Leisure World Awaits Cityhood Action : Seniors Sharply Divided Over Laguna Hills Bid
The meeting was starting to degenerate into name-calling. One resident labeled the opposition “a flock of locusts,” which prompted a loud chorus of boos. He then shot back: “Sometimes I think I live in Jersey City.”
It was not the kind of behavior associated with normally serene Leisure World, a community of 21,000 where life tends to revolve around the golf course and shuffleboard court. But this wasn’t the first time in the 25-year history of the Laguna Hills community that the issue on the table had stirred emotions.
With new housing tracts and shopping centers springing up on all sides, Leisure World residents are deciding whether they should take the big step--join a proposed city of Laguna Hills or remain an unincorporated enclave?
Crucial Vote Wednesday
The issue that has divided the community will peak Wednesday when the county’s Local Agency Formation Commission is scheduled to vote on whether to place the cityhood measure on the ballot. Groups of retirees, pro and con, are planning to trek up to Santa Ana to speak their minds.
The meeting promises to be heated. LAFCO’s staff has already recommended denial of the cityhood petition, citing the controversy within Leisure World that it says imperils a successful election to incorporate.
And if the issue does go on the ballot, experts predict that Leisure World, which would make up almost half of the proposed city of 45,000, would hold the key to the proposal’s success.
“If a majority of Leisure World voters were to vote against incorporation, it is unlikely that the measure would pass,” said LAFCO executive office James J. Colangelo.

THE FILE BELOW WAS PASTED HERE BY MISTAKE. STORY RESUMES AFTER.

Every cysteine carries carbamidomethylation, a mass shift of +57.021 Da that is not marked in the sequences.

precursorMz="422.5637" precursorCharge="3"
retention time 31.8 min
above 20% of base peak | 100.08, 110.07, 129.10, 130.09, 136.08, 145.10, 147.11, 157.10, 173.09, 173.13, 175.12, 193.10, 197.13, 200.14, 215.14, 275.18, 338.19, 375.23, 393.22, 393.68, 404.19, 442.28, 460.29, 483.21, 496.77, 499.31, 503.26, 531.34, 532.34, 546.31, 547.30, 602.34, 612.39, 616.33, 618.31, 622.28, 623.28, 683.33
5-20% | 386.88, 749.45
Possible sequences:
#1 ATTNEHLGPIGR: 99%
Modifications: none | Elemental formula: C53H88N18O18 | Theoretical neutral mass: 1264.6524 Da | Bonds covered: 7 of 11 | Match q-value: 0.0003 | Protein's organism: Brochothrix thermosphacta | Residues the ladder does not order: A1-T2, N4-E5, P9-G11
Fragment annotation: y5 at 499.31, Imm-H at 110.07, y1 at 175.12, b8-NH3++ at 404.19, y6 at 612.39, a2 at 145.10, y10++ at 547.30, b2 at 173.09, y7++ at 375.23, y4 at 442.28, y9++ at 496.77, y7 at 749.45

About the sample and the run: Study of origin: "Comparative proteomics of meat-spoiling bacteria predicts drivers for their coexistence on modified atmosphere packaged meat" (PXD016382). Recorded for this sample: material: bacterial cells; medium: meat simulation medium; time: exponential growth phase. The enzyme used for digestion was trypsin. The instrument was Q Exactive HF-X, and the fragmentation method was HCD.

The two sides that tangled at the Leisure World public forum earlier this month are firmly divided in their feelings on cityhood.
Supporters cite the fact that three of the four boards that govern areas of Leisure World have elected to join Laguna Hills, as did 4,700 residents who signed a petition in December. The Golden Rain Foundation, a group of residents appointed by the boards to lead the entire community, has also accepted the plan.
“We want a greater voice and more control over the things that affect us that are now handled by the county,” said Nick Ugrin, president of the Golden Rain board.
But on the other side of the issue, the governing board of the 360-resident Leisure World Towers--twin high-rises of 14 stories that dominate the community’s horizon--has voted against cityhood.
Survey Shows 75% Opposed
Two informal surveys by Leisure World News, the community newspaper, showed 75% of the residents opposed to cityhood.